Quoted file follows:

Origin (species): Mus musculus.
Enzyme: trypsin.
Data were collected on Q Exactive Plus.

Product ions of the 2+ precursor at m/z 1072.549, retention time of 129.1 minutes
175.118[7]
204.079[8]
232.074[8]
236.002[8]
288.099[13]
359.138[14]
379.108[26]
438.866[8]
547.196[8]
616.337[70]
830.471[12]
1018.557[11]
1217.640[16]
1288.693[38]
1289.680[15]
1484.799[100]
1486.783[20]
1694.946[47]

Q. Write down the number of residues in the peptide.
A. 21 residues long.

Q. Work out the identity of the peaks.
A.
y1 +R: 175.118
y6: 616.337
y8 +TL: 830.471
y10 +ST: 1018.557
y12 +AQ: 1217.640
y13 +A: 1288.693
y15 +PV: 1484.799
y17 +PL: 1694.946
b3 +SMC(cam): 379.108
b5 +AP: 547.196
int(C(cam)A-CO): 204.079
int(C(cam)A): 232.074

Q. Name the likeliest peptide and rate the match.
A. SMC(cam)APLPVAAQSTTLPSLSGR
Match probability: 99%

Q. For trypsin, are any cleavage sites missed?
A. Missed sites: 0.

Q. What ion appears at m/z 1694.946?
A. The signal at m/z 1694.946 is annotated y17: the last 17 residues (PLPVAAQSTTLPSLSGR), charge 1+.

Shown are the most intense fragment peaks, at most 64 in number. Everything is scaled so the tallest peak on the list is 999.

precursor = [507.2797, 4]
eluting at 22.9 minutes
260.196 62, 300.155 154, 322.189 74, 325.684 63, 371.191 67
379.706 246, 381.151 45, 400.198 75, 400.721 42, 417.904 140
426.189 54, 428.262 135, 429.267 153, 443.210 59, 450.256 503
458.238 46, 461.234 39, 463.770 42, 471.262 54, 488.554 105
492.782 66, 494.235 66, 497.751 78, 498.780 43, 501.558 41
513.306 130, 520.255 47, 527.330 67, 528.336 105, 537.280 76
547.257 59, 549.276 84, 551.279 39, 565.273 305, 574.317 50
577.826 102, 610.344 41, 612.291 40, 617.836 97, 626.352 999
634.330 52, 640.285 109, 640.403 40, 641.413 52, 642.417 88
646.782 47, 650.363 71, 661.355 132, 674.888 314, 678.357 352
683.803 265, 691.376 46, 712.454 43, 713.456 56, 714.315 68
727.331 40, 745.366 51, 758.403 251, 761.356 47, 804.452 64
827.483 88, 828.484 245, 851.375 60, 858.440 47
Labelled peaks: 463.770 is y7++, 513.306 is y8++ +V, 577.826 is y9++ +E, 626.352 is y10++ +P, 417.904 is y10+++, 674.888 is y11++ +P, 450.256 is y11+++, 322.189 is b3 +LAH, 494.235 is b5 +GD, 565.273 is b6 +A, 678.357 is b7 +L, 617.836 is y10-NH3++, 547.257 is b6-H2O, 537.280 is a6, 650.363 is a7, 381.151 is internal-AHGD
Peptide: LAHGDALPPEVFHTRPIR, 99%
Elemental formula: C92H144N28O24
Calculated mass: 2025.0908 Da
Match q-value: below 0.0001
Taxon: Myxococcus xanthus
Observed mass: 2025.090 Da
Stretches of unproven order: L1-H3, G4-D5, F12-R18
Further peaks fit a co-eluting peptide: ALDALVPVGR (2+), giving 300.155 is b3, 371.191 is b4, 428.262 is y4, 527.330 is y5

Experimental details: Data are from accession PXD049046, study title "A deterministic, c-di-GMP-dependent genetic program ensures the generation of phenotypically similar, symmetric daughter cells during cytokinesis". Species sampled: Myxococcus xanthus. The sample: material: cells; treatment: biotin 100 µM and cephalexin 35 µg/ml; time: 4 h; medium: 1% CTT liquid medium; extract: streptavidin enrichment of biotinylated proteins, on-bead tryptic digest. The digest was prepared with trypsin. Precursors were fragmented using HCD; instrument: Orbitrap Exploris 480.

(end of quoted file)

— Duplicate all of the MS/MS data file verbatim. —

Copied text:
Origin (species): Mus musculus.
Enzyme: trypsin.
Data were collected on Q Exactive Plus.

Product ions of the 2+ precursor at m/z 1072.549, retention time of 129.1 minutes
175.118[7]
204.079[8]
232.074[8]
236.002[8]
288.099[13]
359.138[14]
379.108[26]
438.866[8]
547.196[8]
616.337[70]
830.471[12]
1018.557[11]
1217.640[16]
1288.693[38]
1289.680[15]
1484.799[100]
1486.783[20]
1694.946[47]

Q. Write down the number of residues in the peptide.
A. 21 residues long.

Q. Work out the identity of the peaks.
A.
y1 +R: 175.118
y6: 616.337
y8 +TL: 830.471
y10 +ST: 1018.557
y12 +AQ: 1217.640
y13 +A: 1288.693
y15 +PV: 1484.799
y17 +PL: 1694.946
b3 +SMC(cam): 379.108
b5 +AP: 547.196
int(C(cam)A-CO): 204.079
int(C(cam)A): 232.074

Q. Name the likeliest peptide and rate the match.
A. SMC(cam)APLPVAAQSTTLPSLSGR
Match probability: 99%

Q. For trypsin, are any cleavage sites missed?
A. Missed sites: 0.

Q. What ion appears at m/z 1694.946?
A. The signal at m/z 1694.946 is annotated y17: the last 17 residues (PLPVAAQSTTLPSLSGR), charge 1+.

Shown are the most intense fragment peaks, at most 64 in number. Everything is scaled so the tallest peak on the list is 999.

precursor = [507.2797, 4]
eluting at 22.9 minutes
260.196 62, 300.155 154, 322.189 74, 325.684 63, 371.191 67
379.706 246, 381.151 45, 400.198 75, 400.721 42, 417.904 140
426.189 54, 428.262 135, 429.267 153, 443.210 59, 450.256 503
458.238 46, 461.234 39, 463.770 42, 471.262 54, 488.554 105
492.782 66, 494.235 66, 497.751 78, 498.780 43, 501.558 41
513.306 130, 520.255 47, 527.330 67, 528.336 105, 537.280 76
547.257 59, 549.276 84, 551.279 39, 565.273 305, 574.317 50
577.826 102, 610.344 41, 612.291 40, 617.836 97, 626.352 999
634.330 52, 640.285 109, 640.403 40, 641.413 52, 642.417 88
646.782 47, 650.363 71, 661.355 132, 674.888 314, 678.357 352
683.803 265, 691.376 46, 712.454 43, 713.456 56, 714.315 68
727.331 40, 745.366 51, 758.403 251, 761.356 47, 804.452 64
827.483 88, 828.484 245, 851.375 60, 858.440 47
Labelled peaks: 463.770 is y7++, 513.306 is y8++ +V, 577.826 is y9++ +E, 626.352 is y10++ +P, 417.904 is y10+++, 674.888 is y11++ +P, 450.256 is y11+++, 322.189 is b3 +LAH, 494.235 is b5 +GD, 565.273 is b6 +A, 678.357 is b7 +L, 617.836 is y10-NH3++, 547.257 is b6-H2O, 537.280 is a6, 650.363 is a7, 381.151 is internal-AHGD
Peptide: LAHGDALPPEVFHTRPIR, 99%
Elemental formula: C92H144N28O24
Calculated mass: 2025.0908 Da
Match q-value: below 0.0001
Taxon: Myxococcus xanthus
Observed mass: 2025.090 Da
Stretches of unproven order: L1-H3, G4-D5, F12-R18
Further peaks fit a co-eluting peptide: ALDALVPVGR (2+), giving 300.155 is b3, 371.191 is b4, 428.262 is y4, 527.330 is y5

Experimental details: Data are from accession PXD049046, study title "A deterministic, c-di-GMP-dependent genetic program ensures the generation of phenotypically similar, symmetric daughter cells during cytokinesis". Species sampled: Myxococcus xanthus. The sample: material: cells; treatment: biotin 100 µM and cephalexin 35 µg/ml; time: 4 h; medium: 1% CTT liquid medium; extract: streptavidin enrichment of biotinylated proteins, on-bead tryptic digest. The digest was prepared with trypsin. Precursors were fragmented using HCD; instrument: Orbitrap Exploris 480.